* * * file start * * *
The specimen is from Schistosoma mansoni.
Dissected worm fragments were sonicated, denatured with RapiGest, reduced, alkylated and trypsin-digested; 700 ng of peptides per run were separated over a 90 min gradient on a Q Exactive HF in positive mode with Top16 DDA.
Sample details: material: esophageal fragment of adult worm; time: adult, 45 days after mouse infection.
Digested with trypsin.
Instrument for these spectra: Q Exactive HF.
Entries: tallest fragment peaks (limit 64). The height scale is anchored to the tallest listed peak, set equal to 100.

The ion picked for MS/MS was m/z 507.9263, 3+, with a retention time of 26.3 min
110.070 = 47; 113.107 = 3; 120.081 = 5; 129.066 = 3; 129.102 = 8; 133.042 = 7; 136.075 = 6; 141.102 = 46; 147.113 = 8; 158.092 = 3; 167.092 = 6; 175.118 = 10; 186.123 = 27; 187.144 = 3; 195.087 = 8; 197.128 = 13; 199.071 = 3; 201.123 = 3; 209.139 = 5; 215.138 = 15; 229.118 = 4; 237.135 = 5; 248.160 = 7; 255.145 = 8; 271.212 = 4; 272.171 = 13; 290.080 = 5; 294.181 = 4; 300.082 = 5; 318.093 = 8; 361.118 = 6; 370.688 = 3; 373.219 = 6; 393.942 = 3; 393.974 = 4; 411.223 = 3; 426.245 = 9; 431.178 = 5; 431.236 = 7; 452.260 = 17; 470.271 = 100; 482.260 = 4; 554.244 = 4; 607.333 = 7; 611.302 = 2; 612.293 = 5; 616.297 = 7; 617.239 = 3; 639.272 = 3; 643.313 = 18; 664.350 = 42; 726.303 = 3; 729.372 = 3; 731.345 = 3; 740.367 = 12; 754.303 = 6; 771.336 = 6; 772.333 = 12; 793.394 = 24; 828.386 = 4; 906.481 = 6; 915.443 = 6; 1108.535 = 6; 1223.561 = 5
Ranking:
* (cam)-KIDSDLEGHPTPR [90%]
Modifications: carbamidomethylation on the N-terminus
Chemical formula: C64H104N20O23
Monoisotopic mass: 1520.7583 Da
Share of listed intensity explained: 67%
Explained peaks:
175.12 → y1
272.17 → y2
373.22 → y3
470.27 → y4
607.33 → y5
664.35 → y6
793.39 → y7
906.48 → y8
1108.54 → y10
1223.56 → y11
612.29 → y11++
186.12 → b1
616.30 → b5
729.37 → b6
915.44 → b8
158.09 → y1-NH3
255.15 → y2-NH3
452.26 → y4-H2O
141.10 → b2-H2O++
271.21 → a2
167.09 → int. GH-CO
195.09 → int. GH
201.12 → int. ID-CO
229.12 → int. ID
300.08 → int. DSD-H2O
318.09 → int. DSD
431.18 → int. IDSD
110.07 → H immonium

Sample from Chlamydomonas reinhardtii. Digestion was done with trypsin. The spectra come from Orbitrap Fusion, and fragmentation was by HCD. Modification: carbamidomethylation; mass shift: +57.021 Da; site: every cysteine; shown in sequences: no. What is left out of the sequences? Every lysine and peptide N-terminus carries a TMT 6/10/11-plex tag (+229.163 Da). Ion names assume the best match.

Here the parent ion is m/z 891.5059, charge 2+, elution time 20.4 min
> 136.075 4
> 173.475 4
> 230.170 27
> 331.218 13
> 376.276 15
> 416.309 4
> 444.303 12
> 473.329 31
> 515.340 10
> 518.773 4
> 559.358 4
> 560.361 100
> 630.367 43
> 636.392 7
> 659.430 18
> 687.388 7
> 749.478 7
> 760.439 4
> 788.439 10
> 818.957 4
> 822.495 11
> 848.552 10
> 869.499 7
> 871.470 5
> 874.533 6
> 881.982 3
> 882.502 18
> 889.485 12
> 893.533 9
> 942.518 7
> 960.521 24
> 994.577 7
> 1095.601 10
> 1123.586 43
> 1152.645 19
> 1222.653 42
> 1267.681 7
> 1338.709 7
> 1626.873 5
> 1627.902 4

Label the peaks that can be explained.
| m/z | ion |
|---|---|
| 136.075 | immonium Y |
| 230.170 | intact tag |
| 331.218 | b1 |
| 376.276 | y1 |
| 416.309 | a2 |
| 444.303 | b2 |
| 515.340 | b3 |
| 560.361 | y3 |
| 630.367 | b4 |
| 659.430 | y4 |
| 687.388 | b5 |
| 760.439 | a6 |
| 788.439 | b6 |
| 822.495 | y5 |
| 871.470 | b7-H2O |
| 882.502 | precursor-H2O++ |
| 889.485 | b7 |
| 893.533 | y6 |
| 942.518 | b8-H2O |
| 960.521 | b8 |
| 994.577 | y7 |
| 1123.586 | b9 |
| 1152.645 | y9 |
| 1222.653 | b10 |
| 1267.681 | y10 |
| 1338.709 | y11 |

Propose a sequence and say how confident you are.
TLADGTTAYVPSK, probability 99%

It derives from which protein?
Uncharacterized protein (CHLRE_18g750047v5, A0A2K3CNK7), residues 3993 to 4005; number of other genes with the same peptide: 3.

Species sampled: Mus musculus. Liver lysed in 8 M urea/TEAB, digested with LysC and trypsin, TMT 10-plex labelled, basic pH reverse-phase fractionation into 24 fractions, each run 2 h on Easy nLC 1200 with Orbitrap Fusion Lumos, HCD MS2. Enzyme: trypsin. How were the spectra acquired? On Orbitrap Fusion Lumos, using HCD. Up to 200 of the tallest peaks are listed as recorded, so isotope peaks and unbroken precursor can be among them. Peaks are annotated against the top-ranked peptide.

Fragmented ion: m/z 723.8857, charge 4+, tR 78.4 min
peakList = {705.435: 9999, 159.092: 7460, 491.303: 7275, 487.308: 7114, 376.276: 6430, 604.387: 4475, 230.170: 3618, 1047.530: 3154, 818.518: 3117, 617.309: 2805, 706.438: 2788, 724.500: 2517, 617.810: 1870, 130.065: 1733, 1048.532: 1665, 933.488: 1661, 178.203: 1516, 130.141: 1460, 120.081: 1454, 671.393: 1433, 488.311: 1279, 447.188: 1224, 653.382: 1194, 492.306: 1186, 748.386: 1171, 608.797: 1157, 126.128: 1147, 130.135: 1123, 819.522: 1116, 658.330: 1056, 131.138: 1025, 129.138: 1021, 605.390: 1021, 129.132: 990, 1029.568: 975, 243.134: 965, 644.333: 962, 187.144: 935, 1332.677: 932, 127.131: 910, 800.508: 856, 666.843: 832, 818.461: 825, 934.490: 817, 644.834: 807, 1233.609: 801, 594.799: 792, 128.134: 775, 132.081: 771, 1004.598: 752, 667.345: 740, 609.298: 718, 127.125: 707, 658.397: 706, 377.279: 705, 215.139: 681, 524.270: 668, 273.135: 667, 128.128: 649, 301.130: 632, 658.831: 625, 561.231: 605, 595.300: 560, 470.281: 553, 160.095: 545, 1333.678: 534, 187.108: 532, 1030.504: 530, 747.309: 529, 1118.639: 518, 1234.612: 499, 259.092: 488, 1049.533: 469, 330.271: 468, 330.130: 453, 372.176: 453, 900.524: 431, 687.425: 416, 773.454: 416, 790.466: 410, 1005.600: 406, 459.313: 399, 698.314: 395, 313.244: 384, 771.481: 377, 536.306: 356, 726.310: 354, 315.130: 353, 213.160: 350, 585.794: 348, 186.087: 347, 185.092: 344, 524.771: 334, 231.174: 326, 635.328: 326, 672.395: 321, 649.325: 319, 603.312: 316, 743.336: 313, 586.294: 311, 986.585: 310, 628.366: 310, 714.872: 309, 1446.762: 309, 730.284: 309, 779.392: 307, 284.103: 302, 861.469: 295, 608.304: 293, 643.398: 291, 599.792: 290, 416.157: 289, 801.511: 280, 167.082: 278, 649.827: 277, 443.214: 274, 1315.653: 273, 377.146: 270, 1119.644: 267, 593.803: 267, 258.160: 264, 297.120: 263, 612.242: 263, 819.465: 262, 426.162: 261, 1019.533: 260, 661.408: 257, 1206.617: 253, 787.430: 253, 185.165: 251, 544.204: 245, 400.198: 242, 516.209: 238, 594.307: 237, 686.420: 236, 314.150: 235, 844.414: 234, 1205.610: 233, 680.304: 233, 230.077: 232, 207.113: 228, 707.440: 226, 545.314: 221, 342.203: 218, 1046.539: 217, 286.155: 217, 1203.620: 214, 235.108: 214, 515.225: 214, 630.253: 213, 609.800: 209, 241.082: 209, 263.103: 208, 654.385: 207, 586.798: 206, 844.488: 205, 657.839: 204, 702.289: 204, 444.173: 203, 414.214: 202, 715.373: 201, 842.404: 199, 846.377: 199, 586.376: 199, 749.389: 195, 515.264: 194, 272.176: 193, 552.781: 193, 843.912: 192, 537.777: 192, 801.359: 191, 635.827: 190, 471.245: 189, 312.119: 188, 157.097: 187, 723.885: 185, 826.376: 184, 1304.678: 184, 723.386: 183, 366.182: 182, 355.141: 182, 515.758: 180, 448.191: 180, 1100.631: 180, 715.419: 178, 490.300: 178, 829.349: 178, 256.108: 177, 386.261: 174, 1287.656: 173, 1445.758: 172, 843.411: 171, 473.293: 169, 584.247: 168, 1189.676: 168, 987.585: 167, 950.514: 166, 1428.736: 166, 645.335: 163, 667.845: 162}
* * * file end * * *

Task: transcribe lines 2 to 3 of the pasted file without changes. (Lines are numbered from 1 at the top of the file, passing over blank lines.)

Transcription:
Dissected worm fragments were sonicated, denatured with RapiGest, reduced, alkylated and trypsin-digested; 700 ng of peptides per run were separated over a 90 min gradient on a Q Exactive HF in positive mode with Top16 DDA.
Sample details: material: esophageal fragment of adult worm; time: adult, 45 days after mouse infection.